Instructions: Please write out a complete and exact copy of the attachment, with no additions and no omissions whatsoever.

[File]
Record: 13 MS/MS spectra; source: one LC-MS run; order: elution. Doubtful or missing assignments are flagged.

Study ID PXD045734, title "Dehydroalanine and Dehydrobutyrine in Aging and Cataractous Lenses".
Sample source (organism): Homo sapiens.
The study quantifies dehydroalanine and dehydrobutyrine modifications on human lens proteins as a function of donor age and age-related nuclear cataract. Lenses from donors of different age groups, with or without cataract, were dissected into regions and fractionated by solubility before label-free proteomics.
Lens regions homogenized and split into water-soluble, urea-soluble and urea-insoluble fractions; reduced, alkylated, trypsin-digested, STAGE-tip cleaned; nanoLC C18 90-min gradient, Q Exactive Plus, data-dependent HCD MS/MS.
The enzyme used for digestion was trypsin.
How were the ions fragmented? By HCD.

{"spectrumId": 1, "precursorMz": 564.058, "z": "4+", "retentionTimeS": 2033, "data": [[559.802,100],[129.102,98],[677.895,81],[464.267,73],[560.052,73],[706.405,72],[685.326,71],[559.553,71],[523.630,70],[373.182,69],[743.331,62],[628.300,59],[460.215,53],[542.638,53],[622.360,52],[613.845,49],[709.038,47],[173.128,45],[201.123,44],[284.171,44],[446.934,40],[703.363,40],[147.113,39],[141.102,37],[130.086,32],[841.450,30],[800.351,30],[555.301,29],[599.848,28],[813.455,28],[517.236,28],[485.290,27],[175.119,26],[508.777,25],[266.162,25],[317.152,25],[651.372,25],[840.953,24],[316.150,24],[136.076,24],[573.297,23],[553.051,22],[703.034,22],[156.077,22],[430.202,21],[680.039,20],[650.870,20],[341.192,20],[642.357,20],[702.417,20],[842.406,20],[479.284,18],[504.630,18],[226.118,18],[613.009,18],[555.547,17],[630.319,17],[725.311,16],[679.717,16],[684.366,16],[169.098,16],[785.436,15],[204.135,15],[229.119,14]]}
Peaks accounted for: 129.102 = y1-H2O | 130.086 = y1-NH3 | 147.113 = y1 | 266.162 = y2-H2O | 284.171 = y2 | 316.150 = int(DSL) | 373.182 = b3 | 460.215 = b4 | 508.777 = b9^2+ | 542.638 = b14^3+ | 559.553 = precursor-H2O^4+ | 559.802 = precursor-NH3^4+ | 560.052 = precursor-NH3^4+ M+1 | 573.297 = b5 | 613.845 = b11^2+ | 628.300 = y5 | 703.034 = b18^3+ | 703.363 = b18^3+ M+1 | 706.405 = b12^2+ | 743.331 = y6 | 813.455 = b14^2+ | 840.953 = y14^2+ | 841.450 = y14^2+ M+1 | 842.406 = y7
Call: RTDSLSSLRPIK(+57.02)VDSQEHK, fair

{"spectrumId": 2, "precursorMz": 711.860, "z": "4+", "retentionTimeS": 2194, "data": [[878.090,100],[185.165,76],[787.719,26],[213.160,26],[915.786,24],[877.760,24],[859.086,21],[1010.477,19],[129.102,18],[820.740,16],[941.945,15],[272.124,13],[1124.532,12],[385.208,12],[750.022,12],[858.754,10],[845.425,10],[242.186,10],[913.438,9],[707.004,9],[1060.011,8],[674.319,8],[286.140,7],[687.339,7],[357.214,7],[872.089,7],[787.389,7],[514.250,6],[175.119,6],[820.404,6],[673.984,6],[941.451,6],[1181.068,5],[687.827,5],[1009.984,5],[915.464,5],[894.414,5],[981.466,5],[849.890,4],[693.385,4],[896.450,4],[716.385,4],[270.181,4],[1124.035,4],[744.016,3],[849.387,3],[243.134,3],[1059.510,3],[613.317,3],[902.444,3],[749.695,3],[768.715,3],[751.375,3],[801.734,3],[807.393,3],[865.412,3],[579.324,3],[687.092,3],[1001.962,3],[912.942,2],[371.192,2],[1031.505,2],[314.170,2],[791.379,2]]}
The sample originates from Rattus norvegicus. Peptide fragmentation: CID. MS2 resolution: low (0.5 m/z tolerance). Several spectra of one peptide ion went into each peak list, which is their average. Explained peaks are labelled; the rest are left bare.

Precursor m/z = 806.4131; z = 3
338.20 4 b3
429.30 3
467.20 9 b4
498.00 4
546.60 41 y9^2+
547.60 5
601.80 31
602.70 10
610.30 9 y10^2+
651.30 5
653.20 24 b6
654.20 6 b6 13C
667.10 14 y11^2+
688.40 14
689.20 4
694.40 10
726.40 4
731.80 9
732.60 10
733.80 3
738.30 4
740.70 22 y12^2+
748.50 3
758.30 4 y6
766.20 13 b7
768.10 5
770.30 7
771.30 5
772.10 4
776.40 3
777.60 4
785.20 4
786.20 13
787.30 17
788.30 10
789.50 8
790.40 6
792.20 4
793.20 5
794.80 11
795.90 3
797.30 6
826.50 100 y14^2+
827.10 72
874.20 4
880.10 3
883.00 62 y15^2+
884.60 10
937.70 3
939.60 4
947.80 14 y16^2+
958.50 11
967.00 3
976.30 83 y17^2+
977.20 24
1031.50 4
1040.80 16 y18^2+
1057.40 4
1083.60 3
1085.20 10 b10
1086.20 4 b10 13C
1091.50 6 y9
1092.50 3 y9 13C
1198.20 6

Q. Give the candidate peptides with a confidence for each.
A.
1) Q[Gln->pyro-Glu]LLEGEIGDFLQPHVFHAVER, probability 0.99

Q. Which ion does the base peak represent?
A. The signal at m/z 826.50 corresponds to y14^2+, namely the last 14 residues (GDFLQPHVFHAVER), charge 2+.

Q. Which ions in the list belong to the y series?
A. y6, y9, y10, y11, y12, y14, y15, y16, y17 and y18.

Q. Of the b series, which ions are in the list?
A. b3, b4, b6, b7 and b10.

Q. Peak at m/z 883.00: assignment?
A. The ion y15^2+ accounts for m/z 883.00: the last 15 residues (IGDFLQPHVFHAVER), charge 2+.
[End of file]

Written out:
Record: 13 MS/MS spectra; source: one LC-MS run; order: elution. Doubtful or missing assignments are flagged.

Study ID PXD045734, title "Dehydroalanine and Dehydrobutyrine in Aging and Cataractous Lenses".
Sample source (organism): Homo sapiens.
The study quantifies dehydroalanine and dehydrobutyrine modifications on human lens proteins as a function of donor age and age-related nuclear cataract. Lenses from donors of different age groups, with or without cataract, were dissected into regions and fractionated by solubility before label-free proteomics.
Lens regions homogenized and split into water-soluble, urea-soluble and urea-insoluble fractions; reduced, alkylated, trypsin-digested, STAGE-tip cleaned; nanoLC C18 90-min gradient, Q Exactive Plus, data-dependent HCD MS/MS.
The enzyme used for digestion was trypsin.
How were the ions fragmented? By HCD.

{"spectrumId": 1, "precursorMz": 564.058, "z": "4+", "retentionTimeS": 2033, "data": [[559.802,100],[129.102,98],[677.895,81],[464.267,73],[560.052,73],[706.405,72],[685.326,71],[559.553,71],[523.630,70],[373.182,69],[743.331,62],[628.300,59],[460.215,53],[542.638,53],[622.360,52],[613.845,49],[709.038,47],[173.128,45],[201.123,44],[284.171,44],[446.934,40],[703.363,40],[147.113,39],[141.102,37],[130.086,32],[841.450,30],[800.351,30],[555.301,29],[599.848,28],[813.455,28],[517.236,28],[485.290,27],[175.119,26],[508.777,25],[266.162,25],[317.152,25],[651.372,25],[840.953,24],[316.150,24],[136.076,24],[573.297,23],[553.051,22],[703.034,22],[156.077,22],[430.202,21],[680.039,20],[650.870,20],[341.192,20],[642.357,20],[702.417,20],[842.406,20],[479.284,18],[504.630,18],[226.118,18],[613.009,18],[555.547,17],[630.319,17],[725.311,16],[679.717,16],[684.366,16],[169.098,16],[785.436,15],[204.135,15],[229.119,14]]}
Peaks accounted for: 129.102 = y1-H2O | 130.086 = y1-NH3 | 147.113 = y1 | 266.162 = y2-H2O | 284.171 = y2 | 316.150 = int(DSL) | 373.182 = b3 | 460.215 = b4 | 508.777 = b9^2+ | 542.638 = b14^3+ | 559.553 = precursor-H2O^4+ | 559.802 = precursor-NH3^4+ | 560.052 = precursor-NH3^4+ M+1 | 573.297 = b5 | 613.845 = b11^2+ | 628.300 = y5 | 703.034 = b18^3+ | 703.363 = b18^3+ M+1 | 706.405 = b12^2+ | 743.331 = y6 | 813.455 = b14^2+ | 840.953 = y14^2+ | 841.450 = y14^2+ M+1 | 842.406 = y7
Call: RTDSLSSLRPIK(+57.02)VDSQEHK, fair

{"spectrumId": 2, "precursorMz": 711.860, "z": "4+", "retentionTimeS": 2194, "data": [[878.090,100],[185.165,76],[787.719,26],[213.160,26],[915.786,24],[877.760,24],[859.086,21],[1010.477,19],[129.102,18],[820.740,16],[941.945,15],[272.124,13],[1124.532,12],[385.208,12],[750.022,12],[858.754,10],[845.425,10],[242.186,10],[913.438,9],[707.004,9],[1060.011,8],[674.319,8],[286.140,7],[687.339,7],[357.214,7],[872.089,7],[787.389,7],[514.250,6],[175.119,6],[820.404,6],[673.984,6],[941.451,6],[1181.068,5],[687.827,5],[1009.984,5],[915.464,5],[894.414,5],[981.466,5],[849.890,4],[693.385,4],[896.450,4],[716.385,4],[270.181,4],[1124.035,4],[744.016,3],[849.387,3],[243.134,3],[1059.510,3],[613.317,3],[902.444,3],[749.695,3],[768.715,3],[751.375,3],[801.734,3],[807.393,3],[865.412,3],[579.324,3],[687.092,3],[1001.962,3],[912.942,2],[371.192,2],[1031.505,2],[314.170,2],[791.379,2]]}
The sample originates from Rattus norvegicus. Peptide fragmentation: CID. MS2 resolution: low (0.5 m/z tolerance). Several spectra of one peptide ion went into each peak list, which is their average. Explained peaks are labelled; the rest are left bare.

Precursor m/z = 806.4131; z = 3
338.20 4 b3
429.30 3
467.20 9 b4
498.00 4
546.60 41 y9^2+
547.60 5
601.80 31
602.70 10
610.30 9 y10^2+
651.30 5
653.20 24 b6
654.20 6 b6 13C
667.10 14 y11^2+
688.40 14
689.20 4
694.40 10
726.40 4
731.80 9
732.60 10
733.80 3
738.30 4
740.70 22 y12^2+
748.50 3
758.30 4 y6
766.20 13 b7
768.10 5
770.30 7
771.30 5
772.10 4
776.40 3
777.60 4
785.20 4
786.20 13
787.30 17
788.30 10
789.50 8
790.40 6
792.20 4
793.20 5
794.80 11
795.90 3
797.30 6
826.50 100 y14^2+
827.10 72
874.20 4
880.10 3
883.00 62 y15^2+
884.60 10
937.70 3
939.60 4
947.80 14 y16^2+
958.50 11
967.00 3
976.30 83 y17^2+
977.20 24
1031.50 4
1040.80 16 y18^2+
1057.40 4
1083.60 3
1085.20 10 b10
1086.20 4 b10 13C
1091.50 6 y9
1092.50 3 y9 13C
1198.20 6

Q. Give the candidate peptides with a confidence for each.
A.
1) Q[Gln->pyro-Glu]LLEGEIGDFLQPHVFHAVER, probability 0.99

Q. Which ion does the base peak represent?
A. The signal at m/z 826.50 corresponds to y14^2+, namely the last 14 residues (GDFLQPHVFHAVER), charge 2+.

Q. Which ions in the list belong to the y series?
A. y6, y9, y10, y11, y12, y14, y15, y16, y17 and y18.

Q. Of the b series, which ions are in the list?
A. b3, b4, b6, b7 and b10.

Q. Peak at m/z 883.00: assignment?
A. The ion y15^2+ accounts for m/z 883.00: the last 15 residues (IGDFLQPHVFHAVER), charge 2+.